Scotch Pine

The Scotch pine was one of the first trees introduced to the United States in the 17th century. It is still widely grown for Christmas trees, but is considered invasive in some parts of North America. The Scotch pine is one of the most widely distributed pines in the world. The many varieties of Scotch pine have great commercial value in a variety of industries and are beloved as ornamental landscape trees.

  • Leaves

    Stiff, tooth-like, green to blue-green needles, two needles per bundle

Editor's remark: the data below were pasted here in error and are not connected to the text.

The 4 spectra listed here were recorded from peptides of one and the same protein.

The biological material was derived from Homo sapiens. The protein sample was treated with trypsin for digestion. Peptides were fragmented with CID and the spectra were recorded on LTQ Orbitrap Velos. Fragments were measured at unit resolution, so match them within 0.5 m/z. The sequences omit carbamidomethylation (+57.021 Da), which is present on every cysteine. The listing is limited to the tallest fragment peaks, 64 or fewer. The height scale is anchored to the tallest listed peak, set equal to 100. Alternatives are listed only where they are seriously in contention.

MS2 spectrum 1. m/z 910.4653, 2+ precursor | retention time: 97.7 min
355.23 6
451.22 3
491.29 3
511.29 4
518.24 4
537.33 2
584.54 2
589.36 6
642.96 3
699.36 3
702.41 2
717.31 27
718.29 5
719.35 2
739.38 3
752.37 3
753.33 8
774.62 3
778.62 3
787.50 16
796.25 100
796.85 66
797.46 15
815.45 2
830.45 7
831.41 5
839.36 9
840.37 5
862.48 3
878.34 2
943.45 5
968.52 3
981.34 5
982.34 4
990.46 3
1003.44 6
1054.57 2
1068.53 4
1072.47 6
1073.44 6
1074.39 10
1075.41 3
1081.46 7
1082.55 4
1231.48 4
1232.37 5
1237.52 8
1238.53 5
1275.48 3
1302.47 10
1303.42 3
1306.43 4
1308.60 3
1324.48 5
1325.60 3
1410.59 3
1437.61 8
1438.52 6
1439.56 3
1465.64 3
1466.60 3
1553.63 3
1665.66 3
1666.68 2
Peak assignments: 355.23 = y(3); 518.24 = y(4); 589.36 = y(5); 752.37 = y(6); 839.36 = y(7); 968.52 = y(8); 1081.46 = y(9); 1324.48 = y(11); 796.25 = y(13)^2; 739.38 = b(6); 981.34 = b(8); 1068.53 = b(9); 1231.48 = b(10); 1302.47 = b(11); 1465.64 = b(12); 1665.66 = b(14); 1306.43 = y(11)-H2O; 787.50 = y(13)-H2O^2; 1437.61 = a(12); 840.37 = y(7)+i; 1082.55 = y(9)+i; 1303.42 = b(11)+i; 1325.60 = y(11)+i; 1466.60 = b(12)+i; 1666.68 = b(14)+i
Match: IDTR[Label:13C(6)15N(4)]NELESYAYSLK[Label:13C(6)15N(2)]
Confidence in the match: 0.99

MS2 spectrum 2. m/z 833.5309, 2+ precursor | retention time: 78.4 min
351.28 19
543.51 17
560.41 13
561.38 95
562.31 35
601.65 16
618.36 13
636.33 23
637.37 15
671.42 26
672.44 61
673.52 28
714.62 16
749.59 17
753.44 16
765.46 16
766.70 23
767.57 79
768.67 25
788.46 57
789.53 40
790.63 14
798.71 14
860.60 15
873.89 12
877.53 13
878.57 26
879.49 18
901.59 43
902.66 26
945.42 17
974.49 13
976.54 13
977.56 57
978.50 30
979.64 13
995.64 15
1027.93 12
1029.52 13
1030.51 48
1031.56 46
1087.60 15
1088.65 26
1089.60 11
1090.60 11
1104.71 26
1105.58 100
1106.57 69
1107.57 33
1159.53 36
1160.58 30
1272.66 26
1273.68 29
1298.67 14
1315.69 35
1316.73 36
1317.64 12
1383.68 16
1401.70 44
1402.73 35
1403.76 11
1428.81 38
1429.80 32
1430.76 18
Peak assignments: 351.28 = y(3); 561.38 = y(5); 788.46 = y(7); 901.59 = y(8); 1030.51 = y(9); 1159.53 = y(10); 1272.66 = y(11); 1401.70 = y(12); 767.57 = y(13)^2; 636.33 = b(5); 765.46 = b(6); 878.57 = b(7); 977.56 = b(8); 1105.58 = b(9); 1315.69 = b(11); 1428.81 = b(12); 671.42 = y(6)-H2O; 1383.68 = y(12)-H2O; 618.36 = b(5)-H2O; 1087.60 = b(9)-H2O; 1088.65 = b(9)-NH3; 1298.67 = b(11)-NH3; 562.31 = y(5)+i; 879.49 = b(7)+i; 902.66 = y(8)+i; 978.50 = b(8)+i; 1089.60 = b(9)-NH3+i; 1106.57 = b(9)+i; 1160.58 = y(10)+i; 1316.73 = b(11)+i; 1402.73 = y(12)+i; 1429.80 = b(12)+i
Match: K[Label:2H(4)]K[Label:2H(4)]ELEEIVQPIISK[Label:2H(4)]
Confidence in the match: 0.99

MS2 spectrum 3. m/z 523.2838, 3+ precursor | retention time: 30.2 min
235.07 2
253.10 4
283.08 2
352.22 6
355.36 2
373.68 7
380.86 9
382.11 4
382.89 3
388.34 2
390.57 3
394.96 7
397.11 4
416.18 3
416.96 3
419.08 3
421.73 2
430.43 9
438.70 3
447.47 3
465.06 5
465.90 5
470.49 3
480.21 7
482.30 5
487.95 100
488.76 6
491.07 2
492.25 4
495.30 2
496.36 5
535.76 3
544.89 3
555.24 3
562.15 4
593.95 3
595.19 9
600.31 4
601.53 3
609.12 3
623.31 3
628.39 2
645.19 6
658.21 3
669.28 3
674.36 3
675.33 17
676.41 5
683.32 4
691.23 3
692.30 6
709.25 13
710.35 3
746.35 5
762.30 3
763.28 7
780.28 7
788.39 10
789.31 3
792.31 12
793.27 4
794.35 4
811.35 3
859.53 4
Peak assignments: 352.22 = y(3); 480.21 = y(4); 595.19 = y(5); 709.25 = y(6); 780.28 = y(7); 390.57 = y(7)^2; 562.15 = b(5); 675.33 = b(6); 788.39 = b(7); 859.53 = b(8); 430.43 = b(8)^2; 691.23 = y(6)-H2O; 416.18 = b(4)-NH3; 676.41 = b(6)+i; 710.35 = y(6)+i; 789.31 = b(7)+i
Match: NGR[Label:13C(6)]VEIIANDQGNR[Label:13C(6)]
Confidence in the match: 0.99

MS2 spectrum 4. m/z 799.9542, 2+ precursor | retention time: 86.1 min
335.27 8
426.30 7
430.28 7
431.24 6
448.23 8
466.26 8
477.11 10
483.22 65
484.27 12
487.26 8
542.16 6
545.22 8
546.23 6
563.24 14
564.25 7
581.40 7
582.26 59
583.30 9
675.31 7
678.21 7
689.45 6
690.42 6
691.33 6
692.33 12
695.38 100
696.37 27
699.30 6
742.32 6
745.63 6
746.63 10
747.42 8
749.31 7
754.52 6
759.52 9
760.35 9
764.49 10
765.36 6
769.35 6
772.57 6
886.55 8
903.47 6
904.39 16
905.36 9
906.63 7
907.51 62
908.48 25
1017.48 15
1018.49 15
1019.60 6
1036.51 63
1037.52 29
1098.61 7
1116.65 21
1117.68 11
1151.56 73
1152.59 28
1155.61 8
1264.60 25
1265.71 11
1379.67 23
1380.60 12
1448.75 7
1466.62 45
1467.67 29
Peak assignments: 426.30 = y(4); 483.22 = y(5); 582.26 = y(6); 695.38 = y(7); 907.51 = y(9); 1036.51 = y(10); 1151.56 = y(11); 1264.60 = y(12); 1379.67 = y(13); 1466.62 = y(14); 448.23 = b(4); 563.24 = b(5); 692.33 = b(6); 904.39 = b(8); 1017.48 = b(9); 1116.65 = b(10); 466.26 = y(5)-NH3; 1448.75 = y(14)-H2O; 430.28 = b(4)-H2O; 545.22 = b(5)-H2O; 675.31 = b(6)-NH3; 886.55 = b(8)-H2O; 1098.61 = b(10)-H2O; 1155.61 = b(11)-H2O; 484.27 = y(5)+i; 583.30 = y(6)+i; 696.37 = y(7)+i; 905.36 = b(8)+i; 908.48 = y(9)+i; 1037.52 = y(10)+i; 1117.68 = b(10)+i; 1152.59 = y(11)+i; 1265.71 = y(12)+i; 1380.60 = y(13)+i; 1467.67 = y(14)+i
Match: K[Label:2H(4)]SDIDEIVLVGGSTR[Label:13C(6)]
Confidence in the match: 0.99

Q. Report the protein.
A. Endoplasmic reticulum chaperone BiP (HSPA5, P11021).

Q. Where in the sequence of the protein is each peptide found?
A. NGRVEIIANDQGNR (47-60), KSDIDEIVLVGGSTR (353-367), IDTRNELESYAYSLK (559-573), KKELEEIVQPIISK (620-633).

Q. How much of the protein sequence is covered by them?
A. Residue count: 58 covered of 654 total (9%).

• Fruit

    1-3 inches long, dull-brown cone, small, flat, held alone or in clusters of two or three, cones fall from tree at maturity
  • Flower

    No ornamental value
  • Bark

    Gray-brown, peels to show a red-orange color (especially striking on the upper trunk and branches), new stems change green to brown, bark peels in thin scales (gives shedding appearance)

Where to find the Scotch Pine